Rory McLean – The Fire

I think if I were a musician, I’d get so strung up over creating the stand-out opener to a song. York based Rory McLean’s new track The Fire shows how well it can be done as the track shows a burning intent from the off; he completely nails it. Rory asked his grandfather to provide an authoritative spoken opener, and with its slightly fuzzy recording and immediate beaty start, it gives me a brief renaissance for the opener for the song’s 1960’s namesake Fire by Arthur Brown.

Unlike Brown’s song, The Fire focuses upon the spark that is inside us all, which can be incredibly creative and productive but which can sometimes also burn us and consume.

There is a very infectious swirl and roll within The Fire which gives it a slightly psychedelic rock vibe. However the song itself has a pleasing clean tight power pop feel too. After the strong opening, Rory also slowly takes his vocals up the scale to draw together a deliciously full-frontal falsetto assault to bring the tune to a close.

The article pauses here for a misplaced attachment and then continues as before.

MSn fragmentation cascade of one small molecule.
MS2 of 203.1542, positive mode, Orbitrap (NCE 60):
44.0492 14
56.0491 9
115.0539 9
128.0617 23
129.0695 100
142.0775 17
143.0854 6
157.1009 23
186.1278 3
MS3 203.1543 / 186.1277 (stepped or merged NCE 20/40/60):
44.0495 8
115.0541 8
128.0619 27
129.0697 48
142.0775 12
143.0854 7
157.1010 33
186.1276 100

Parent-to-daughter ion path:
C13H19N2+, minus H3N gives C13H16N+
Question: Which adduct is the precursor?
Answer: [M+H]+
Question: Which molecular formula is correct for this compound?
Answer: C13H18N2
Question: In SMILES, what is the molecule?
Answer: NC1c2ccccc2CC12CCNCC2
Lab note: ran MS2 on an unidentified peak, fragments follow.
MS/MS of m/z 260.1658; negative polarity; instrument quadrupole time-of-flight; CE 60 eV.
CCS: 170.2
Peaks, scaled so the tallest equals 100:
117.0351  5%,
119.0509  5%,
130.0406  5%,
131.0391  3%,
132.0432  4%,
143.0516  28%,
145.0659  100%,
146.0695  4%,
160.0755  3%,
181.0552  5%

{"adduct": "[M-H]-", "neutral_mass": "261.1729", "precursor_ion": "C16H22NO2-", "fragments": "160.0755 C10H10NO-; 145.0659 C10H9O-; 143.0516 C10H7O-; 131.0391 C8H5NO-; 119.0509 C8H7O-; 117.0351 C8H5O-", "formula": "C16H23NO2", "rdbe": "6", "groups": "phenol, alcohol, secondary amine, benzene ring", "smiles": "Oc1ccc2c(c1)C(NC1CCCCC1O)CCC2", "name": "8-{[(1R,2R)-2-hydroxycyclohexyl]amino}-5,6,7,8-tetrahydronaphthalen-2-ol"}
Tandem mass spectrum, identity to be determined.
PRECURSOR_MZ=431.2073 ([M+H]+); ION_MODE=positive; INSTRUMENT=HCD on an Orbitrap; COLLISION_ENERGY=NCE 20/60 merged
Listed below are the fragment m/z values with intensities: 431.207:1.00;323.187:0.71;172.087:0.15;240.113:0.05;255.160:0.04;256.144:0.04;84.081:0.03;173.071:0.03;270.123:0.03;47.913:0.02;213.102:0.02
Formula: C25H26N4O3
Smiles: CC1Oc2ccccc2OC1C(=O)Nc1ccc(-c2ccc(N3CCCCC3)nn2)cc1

Here The Fire is full of positive and ambition, although it blends in some of that danger and burn out too. Rory tells us “I wrote it after I walked out of my bar job one day last year. I had this drumbeat in my head and a really strong feeling of ambition and not wanting to wait around for anything. It was mostly all written in one night“.

The Fire is Rory’s second released track, and its production has been a voyage of learning for Rory. He explains that the track was recorded in his student house in York and there are several rough edges that he has left in as a sense of his journey. Listen out for the shower running behind his Granddad’s spoken intro and the click-track running through the end. I tend to preference “real” rather than “perfect” and to me those little traces of what I call recorded patina add an interest and raw sense to the song. Rory produced everything in the song himself, bar the drums by Adam Byrne.

While the song is released on 8th March, there is a video to follow complete with images of a burning building and a huge fire to draw out that strong sense that your desires, ambitions, and addictions can seriously burn you out.  

Chris R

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